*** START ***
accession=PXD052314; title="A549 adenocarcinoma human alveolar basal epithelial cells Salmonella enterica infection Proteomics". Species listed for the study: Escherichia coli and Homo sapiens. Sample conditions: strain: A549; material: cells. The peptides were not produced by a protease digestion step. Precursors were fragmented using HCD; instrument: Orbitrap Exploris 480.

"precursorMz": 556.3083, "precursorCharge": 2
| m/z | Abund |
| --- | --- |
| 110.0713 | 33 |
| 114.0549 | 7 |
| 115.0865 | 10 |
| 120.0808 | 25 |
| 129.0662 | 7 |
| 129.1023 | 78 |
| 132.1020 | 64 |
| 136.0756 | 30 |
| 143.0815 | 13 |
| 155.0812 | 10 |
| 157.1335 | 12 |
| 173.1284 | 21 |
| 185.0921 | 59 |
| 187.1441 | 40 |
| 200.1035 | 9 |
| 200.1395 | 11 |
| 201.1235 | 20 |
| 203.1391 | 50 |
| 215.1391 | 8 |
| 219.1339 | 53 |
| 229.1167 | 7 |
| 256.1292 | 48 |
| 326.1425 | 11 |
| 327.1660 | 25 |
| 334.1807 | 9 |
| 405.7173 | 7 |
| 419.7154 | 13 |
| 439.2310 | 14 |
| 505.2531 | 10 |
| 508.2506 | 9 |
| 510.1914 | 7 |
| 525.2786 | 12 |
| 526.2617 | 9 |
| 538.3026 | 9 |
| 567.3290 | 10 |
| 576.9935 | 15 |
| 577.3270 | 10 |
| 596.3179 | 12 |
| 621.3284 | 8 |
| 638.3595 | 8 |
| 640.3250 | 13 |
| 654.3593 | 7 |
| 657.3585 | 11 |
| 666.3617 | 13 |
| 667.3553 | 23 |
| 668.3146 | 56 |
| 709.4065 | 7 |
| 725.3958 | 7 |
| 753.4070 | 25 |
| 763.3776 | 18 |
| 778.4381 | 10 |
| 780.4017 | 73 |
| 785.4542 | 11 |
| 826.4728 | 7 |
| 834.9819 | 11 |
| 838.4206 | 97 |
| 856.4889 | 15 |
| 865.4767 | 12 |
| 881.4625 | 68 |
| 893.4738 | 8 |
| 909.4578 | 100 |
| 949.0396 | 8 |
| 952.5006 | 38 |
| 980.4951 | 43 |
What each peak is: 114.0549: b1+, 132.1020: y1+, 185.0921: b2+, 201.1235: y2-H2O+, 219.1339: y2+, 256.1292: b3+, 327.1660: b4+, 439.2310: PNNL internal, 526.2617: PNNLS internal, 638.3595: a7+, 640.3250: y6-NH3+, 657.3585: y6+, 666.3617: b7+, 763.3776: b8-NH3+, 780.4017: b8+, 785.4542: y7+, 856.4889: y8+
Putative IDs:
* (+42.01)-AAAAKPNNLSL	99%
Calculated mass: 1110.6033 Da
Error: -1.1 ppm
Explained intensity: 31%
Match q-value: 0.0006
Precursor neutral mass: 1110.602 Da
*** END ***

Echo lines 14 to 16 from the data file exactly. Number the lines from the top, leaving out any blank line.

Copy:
| 155.0812 | 10 |
| 157.1335 | 12 |
| 173.1284 | 21 |